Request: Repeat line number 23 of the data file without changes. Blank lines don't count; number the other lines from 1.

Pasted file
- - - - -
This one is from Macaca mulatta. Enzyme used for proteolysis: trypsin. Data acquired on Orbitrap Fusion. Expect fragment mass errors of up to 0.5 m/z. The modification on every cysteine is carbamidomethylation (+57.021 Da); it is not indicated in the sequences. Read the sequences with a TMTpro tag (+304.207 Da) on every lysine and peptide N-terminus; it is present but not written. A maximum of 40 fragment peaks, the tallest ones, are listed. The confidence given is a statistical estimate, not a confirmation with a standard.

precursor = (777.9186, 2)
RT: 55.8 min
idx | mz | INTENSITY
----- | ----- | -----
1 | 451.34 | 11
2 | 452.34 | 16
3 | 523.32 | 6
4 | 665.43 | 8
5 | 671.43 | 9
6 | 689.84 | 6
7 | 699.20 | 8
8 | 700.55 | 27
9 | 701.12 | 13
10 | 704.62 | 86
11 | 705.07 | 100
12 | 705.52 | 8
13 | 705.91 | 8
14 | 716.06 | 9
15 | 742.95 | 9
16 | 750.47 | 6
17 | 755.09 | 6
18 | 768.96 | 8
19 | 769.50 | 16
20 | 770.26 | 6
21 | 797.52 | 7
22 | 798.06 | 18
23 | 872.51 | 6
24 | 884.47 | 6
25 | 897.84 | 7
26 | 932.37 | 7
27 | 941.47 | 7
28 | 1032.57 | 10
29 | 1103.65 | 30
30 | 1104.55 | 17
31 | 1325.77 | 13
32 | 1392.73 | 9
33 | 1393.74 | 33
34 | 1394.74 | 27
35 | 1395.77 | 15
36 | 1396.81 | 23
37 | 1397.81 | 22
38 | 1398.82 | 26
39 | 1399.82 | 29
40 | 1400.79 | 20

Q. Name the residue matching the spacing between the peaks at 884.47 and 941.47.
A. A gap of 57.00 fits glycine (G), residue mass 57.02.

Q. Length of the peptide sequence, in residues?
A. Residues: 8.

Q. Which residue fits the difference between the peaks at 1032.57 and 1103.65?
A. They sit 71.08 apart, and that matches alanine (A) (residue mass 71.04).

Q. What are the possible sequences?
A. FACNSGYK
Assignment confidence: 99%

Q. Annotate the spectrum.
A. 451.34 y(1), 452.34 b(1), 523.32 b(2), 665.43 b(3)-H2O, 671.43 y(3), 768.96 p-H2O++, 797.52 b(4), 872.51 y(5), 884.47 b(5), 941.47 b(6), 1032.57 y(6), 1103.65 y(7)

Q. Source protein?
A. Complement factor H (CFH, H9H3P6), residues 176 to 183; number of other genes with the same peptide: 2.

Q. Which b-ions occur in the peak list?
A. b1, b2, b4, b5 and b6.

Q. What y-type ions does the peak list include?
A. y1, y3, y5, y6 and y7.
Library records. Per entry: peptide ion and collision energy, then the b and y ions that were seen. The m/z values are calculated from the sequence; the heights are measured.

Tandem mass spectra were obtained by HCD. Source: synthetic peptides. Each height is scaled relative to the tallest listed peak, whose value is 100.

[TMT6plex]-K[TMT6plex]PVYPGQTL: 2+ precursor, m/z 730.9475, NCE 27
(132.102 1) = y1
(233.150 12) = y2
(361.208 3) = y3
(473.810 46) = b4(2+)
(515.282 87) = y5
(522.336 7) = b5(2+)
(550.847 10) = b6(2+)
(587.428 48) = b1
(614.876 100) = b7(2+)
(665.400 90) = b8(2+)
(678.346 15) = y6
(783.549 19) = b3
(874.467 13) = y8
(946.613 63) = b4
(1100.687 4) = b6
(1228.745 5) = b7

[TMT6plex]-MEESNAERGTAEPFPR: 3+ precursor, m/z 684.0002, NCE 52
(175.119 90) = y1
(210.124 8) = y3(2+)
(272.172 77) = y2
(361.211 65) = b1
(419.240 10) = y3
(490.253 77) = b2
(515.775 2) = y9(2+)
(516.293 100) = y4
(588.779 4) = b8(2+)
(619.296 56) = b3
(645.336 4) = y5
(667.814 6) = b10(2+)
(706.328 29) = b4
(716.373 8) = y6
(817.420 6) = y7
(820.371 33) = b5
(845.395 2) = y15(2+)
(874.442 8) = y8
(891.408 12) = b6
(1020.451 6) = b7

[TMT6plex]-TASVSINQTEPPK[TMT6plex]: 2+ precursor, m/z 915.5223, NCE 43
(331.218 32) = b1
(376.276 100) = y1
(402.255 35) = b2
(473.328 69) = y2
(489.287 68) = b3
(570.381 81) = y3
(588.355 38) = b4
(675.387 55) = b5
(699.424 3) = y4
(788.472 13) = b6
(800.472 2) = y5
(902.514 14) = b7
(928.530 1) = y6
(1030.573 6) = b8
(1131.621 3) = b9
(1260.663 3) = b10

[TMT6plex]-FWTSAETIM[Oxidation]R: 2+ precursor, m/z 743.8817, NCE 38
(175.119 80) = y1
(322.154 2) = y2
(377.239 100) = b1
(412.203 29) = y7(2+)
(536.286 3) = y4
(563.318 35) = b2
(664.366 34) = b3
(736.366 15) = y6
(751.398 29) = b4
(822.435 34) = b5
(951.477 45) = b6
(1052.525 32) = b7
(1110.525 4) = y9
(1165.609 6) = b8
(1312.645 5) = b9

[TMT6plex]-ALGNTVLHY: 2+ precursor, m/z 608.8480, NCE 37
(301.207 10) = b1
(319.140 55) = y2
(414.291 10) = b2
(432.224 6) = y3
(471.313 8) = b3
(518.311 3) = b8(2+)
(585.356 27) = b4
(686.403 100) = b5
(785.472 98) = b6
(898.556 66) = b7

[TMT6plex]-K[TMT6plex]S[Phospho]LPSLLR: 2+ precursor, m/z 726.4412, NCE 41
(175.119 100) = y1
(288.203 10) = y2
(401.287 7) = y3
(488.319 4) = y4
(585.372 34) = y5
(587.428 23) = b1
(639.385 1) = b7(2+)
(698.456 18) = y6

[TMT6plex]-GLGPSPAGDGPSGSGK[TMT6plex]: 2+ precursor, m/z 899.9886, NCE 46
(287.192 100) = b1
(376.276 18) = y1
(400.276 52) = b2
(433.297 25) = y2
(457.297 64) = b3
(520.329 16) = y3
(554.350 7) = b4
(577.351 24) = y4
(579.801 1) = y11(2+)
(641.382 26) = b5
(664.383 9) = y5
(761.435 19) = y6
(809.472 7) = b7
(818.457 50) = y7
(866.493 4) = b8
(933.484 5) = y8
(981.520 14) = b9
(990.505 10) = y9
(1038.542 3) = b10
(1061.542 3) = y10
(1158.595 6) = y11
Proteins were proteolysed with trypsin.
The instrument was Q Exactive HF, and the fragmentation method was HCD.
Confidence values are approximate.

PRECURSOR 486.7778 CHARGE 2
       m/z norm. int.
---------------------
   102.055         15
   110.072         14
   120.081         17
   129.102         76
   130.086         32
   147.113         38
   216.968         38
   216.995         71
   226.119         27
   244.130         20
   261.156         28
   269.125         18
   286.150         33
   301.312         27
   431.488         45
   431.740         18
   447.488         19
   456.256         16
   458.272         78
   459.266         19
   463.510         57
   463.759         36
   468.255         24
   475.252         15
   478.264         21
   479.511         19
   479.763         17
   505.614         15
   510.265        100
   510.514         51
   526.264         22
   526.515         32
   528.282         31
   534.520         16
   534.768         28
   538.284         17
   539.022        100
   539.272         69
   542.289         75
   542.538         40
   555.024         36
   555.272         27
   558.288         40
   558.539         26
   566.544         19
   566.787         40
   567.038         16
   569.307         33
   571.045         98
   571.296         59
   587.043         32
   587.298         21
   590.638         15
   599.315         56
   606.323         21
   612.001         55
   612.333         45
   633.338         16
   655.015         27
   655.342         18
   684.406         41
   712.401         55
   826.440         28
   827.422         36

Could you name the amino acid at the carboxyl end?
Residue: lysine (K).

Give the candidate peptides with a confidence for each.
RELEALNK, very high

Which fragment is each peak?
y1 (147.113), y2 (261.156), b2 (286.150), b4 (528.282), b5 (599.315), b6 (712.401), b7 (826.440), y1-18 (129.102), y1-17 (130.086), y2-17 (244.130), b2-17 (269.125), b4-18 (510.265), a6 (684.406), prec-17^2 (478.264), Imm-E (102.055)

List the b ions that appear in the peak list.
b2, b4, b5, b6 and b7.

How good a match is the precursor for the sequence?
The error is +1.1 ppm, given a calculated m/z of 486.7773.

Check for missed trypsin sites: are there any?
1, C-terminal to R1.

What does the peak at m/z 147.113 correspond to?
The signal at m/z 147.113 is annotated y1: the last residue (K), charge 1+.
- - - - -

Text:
18 | 768.96 | 8